Monday, July 12, 2010

June 16 Dupree, SD Chase Report

I'd like to mention that one picture in this report belongs to Hannah Weddell, a fellow chaser.  I have received permission to use it in my report.   You can see all of my pictures from this day on my Facebook page.

On June 16, 2010 a slight risk day turned into a historic one.  Extreme instability combined with adequate shear was meant to lead to a low risk tornado day.  Although there was still a chance for tornadoes, very large hail was the primary risk.  

It is a shame this day has been somewhat overlooked because of a few popular, yet immature, chasers out there who pointed their fingers at us 'liars' who actually observed this storm.  It is unnecessary to say that scientists who actually know will be studying this storm for some time to come.

The day started out with a hefty drive from North Platte, SD all the way up to the "Four B's" convergence zone up in Southeast Montana, Northeast Wyoming, Southwest North Dakota, and Northwest South Dakota.  This area is more commonly known as the Black Hills and is a common focus point for storm initiation on days like the 16th.  It acts much like the Palmer divide in that it provides just enough lift to get storms going when other places can't get it done.     In the end, it turned out that we didn't need this source of lift to get our storms going.  As we arrived on scene, it was obvious a convergence boundary had set up just east of the Hills, sparking up what I'd describe as atomic turkey towers.  I can't find any pictures of these turkeys, but I guarantee you they could have planted fear in the hearts of even the most seasoned chasers.  After a prolonged lunch stop at the local Fuddruckers, we headed back east to intercept what I knew would be the show of the day.  About fourty-five minutes after initiation:

Notice the overshooting top.  At this point it was still trying to really get going, but had already developed a bowl shaped lowering at its base.  This storm looked as if it was going to produce even in its immature stages, but ended up dying a quick LP death on the wrong side of the warm front.  By this time, a string of storms had developed down the convergence line.  The second storm looked pretty but never held any real potential.  A strongly rotating wall cloud did eventually develop, but the storm was already crossing the boundary.

It looks like there's no real updraft to the storm, but just to the right of where the picture ends the updraft rockets into the sky.  Just after this storm crossed the boundary and died yet another LP death, the real storm started its show.  Our view of the updraft was blocked by the 3"+ hail core, but it even had a hook on Baron's which is a site rarely seen.  The storm slowed to a crawl, taking its time to get to us, which made us miss a small needle tornado, but we soon forgot about that.  
A gorgeous barrel updraft, LP style, lingered on the not-so-distant horizon, dropping two smaller elephant trunk tornadoes. At the time this picture was taken, a larger tornado was trying to form.  Here's another perspective:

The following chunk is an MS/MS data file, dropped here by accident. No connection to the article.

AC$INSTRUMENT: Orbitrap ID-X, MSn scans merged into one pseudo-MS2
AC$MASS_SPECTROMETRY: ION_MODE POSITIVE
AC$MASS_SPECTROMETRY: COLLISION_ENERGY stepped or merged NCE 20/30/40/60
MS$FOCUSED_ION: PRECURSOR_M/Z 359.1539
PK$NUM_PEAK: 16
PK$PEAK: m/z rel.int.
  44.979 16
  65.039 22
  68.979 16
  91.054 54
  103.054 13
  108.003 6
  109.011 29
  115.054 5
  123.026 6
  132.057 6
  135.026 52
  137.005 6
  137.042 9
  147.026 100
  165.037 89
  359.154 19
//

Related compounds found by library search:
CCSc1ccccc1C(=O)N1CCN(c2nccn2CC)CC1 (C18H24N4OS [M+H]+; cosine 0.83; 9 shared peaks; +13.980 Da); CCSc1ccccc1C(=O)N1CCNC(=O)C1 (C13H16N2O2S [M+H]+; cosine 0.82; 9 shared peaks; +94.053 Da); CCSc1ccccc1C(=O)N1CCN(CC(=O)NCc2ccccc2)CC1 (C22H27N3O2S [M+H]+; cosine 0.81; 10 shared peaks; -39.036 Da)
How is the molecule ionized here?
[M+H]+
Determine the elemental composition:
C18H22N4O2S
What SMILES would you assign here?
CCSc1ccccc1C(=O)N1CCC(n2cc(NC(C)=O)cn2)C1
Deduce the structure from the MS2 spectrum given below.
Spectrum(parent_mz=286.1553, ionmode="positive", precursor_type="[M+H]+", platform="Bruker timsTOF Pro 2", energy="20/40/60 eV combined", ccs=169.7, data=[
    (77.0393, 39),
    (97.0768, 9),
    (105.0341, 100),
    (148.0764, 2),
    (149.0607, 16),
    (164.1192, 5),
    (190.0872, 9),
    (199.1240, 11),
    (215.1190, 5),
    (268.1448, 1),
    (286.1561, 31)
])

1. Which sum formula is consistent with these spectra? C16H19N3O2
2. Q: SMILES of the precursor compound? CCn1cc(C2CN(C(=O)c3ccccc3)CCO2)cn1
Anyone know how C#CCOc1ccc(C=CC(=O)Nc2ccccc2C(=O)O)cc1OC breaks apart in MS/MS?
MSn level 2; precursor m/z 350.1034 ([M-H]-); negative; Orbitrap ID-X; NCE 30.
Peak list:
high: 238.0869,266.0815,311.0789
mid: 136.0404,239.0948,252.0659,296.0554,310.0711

Breathtaking view.
This is when it really started cranking up.  It was obviously starting to right turn directly on top of the boundary, which is why the mid level inflow went from nil to apocalyptic in a matter of minutes.  Roger was getting pesimistic, but I had no doubt in my mind this was about to do something incredible.  Twenty to thirty minutes later:
Picture courtesy Hannah Weddell
One hell of a storm.  This was the most dramatic, intense moment of my life.  We had cops flying past us, in and out of the city, panicking over what to do.  For a while it looked as if the town of Dupree was going to take a direct hit from a strong to violent tornado.

We were near positive the storm had already anchored itself along the front, but were being slightly thrown off by the tornado's rotation around the meso (if that makes any sense).  After moving a mile or two down the road, we turned around to see a half mile plus wide tornado apparently parked directly over town.
What bothered, and still bothers, me is the fact that the more inexperienced people on the tour were excited over the fact that the town was possibly being shredded.  I don't know what about people's lives being destroyed is fascinating, but apparently I'm missing something.  If I ever see that from fellow chasers, I'm out.

Obviously I'm skipping some of the smaller tornadoes for the sake of keeping this report under 5 pages.  As the wedge rotated around the left side of the meso, the controversial 4-5 tornadoes on the ground at the same time scene occurred.
Tornado 1: Large wedge on left side of meso
Tornado 2: Left-most tornado in the triplet in the middle
Tornado 3: Middle tornado in the triplet in the middle
Tornado 4: Right-most tornado in the triplet in the middle
Tornado 5: Left-most lowering forming, eventually condensated almost all the way to the ground
Tornado 6?: Funnel in upper right corner of the picture.  This funnel eventually strengthened and lowered substantially, although it could have gone either way if it was on the ground or not

People are claiming this was just an insane multi-vortex, but I guarantee you it was not.  Watch Roger Hill's video at the end of this log and it is obvious they are all separate tornadoes.

After another large wedge, the storm eventually went completely HP.  Radar still showed multiple couplets across the now rain wrapped meso so it is very likely there were still tornadoes on the ground.
I know that was an excessively large report but I felt it was necessary seeing how significant of an event this was.  I will probably make a post looking at the science of it once I'm caught up on all of my reports.

Roger Hill's video of the outbreak...I had the exact same perspective on the storm.  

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